Course Schedule for Spring 2020


Show

BLHS-011-01   NEW!

Ancient Mediterranean: Cultural Interactions

This course will look at the ancient Mediterranean from the angle of literature that focuses upon the interaction of various communities (including Greeks, Romans, Egyptians, Persians) in that region. The course will provide a historical framework, but the primary goal of the course is to develop a nuanced way of analyzing and thinking about ways in which communities define the “other” and use other groups as a way to define themselves. Though the content of the class focuses on the ancient world, the methods and content of analysis will contribute to a deeper understanding of the modern world.

Note: This course will satisfy either the culture or humanities core requirement. It is a concentration core required class for the humanities concentration.

  • Course #: BLHS-011-01
  • CRN: 38180
  • Format: On-campus
  • Instructors: McNelis, C. , Sens, A.
  • Dates: Jan 08 – May 09, 2020
  • Class Meetings:
  • Syllabus: Download

BLHS-032-101

BioTech and Global Health

Following abuses such as World War II Nazi medical experiments on prisoners, and four decades of not treating men of color for syphilis at Tuskegee (1932-1972), in the early 1970’s, a government commission established guidelines for human subject research (Belmont, 1974-1979). This “bedside model” emphasizing autonomous (self-directed) patient consent became a quest for public agreement about procedures of sound clinical decision-making in the face of discrete uses or withholding/withdrawals of technology. These helped decisions about organ donation and neonatal intensive care (exploring rules such as justice, benefice and nonmalficence or “do no harm”). This pursuit energized a new discipline of “Bioethics” for nearly half a century, pioneered by distinguished colleagues at Georgetown University’s Kennedy Center of Bioethics. Such guidelines are now being enhanced by bigger social issues in biotechnology and global health such as the role of social and environmental contexts in enhancing the negative effects of disease interactions (“syndemics” such as diabetes-depression and poverty). These are now under investigation by nationally renowned Georgetown scholars in Global Health (colleague Prof. Mendenhall). In addition, this course explores benefits in patient care and public health that come from information engineering applied to the field of health care (health informatics) that have helped promote a century of improvements in sanitation and wellness (e.g. reproductive, maternal and children’s health) and technological gains in diagnosis and treatment of diseases; sanitation halted typhoid, cholera, and dysentery. Vaccinations stopped smallpox and polio. Prevention and intervention have helped with diabetes, cancers, heart disease, neurogenerative diseases such as depression, HIV/AIDS and Opioid dependencies. Such knowledge reduces premature mortality (years of life lost), disability (YLD), summarized as disability adjusted life years (DALY, According to the World Health Organization, WHO). This course surveys these issues and enables understanding intersections among “Biotechnology” and “Global Health”. Related resources for our course include materials from GU’s School of Nursing, Medical School and Science, Technology, and International Affairs (STIA) Program in the Edmund A. Walsh School of Foreign Service.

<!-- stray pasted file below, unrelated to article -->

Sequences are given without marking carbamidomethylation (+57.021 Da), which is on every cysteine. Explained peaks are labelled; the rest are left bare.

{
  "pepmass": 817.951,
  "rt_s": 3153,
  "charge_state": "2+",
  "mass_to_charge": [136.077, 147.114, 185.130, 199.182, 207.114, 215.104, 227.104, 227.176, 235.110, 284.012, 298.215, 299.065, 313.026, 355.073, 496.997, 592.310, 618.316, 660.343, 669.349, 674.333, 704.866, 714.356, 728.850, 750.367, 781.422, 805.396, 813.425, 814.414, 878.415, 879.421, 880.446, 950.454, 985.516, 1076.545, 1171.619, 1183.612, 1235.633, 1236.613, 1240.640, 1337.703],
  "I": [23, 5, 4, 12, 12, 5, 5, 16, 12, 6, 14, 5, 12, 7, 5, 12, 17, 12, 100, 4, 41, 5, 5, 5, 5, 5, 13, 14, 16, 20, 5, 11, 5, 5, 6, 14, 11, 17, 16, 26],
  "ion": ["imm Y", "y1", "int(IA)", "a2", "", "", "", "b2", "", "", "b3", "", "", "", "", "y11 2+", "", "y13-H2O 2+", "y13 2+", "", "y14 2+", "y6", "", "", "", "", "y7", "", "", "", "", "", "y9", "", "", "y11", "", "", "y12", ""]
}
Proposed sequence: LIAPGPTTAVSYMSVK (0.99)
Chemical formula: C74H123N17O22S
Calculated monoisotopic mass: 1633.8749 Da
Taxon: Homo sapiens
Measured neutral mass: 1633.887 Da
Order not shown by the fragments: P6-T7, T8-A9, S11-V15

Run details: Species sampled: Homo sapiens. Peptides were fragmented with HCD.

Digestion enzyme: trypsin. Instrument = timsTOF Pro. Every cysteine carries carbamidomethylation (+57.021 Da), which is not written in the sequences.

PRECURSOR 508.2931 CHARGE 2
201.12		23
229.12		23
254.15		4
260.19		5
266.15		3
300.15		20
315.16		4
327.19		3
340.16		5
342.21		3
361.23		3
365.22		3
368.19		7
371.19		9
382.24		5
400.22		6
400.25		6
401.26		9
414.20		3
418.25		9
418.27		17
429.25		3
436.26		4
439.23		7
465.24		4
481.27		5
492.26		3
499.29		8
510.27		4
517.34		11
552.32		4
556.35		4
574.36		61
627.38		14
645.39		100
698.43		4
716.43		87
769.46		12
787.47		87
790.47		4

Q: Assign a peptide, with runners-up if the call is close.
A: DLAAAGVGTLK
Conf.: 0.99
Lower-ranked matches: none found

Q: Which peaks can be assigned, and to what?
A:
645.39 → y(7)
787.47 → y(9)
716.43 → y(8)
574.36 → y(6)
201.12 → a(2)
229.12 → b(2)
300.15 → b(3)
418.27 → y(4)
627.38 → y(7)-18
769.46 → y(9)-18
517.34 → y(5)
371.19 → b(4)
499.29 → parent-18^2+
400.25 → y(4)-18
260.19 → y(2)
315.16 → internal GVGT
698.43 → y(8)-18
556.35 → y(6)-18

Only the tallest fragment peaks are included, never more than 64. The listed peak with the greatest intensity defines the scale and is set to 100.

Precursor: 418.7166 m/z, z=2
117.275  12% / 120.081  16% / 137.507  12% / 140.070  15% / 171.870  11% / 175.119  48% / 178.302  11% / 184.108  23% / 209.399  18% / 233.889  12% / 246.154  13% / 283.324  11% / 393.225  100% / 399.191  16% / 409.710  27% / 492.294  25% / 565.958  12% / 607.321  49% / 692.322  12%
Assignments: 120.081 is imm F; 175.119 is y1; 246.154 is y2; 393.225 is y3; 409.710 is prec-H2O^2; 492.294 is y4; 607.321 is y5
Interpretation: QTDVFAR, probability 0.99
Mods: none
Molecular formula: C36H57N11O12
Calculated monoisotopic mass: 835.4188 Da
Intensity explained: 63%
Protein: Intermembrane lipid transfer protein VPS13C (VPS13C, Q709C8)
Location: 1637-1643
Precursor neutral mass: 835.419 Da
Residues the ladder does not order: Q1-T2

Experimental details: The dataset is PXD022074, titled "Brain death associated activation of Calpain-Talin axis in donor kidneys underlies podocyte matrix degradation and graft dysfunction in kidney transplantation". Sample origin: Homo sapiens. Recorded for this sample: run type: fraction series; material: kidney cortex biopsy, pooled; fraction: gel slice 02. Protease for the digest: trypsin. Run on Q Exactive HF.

Note: This course will count as a non-western requirement for the old curriculum This course meets the Natural Sciences Core Area requirement or an International Relations concentration elective.


BLHS-227-101   NEW!

Business Statistics

This course will introduce students to elementary statistics for business. Students will learn the foundational concepts of probability, descriptive statistics, and inferential statistics, and they will learn the standard techniques that are used to analyze statistical data in a business environment.

Note: This is a required course for the business and entrepreneurship concentration This course meets a Business and Entrepreneurship requirement.

  • Course #: BLHS-227-101
  • CRN: 38179
  • Format: Online
  • Instructor: Paasch, J.
  • Dates: Jan 08 – May 09, 2020
  • Syllabus: Download

BLHS-108-101

Enlightenment, Revolution and Democracy

This course examines the Enlightenment from the particular angle of its relationship to the cultivation of democratic ideals and the emergence of modern democracies. It thus examines issues such as toleration, the rights and responsibilities of the individual, the importance of reason, and the role of religion in society. Segment 1: The Enlightenment This segment naturally has a strong philosophical component, examining such thinkers as Benedict de Spinoza (and other 'free-thinkers'), John Locke on toleration, Jean-Jacques Rousseau, Immanuel Kant, and Mary Wollstonecraft. This is something different, however, from a course on modern philosophy. It also explores how the Enlightenment motto "Dare to Know!" reverberated in many areas of society and in many different places and how it was expressed through a variety of genres. Segment 2: The American Revolution Through a variety of genres, this segment explores the revolutionary period in America: the revolutionary promise as experienced and articulated on many levels of society, the impact of the revolution on various levels of society, and the ideals laid out in the Constitution. Segment 3: The French Revolution This segment reflects on debates about the origin of the French Revolution; it follows the course of the revolution itself, including Revolutionary politics, the collapse of the monarchy, and the reign of terror; in considering the aftermath of the revolution, it also treats responses by those in other countries and so anticipates the nineteenth century.

Note: This course is required for students pursuing the old curriculum.

  • Course #: BLHS-108-101
  • CRN: 39092
  • Format: Online
  • Instructor: Golden, C.
  • Dates: Jan 08 – May 09, 2020

BLHS-105-01

Faith and Reason in the Middle Ages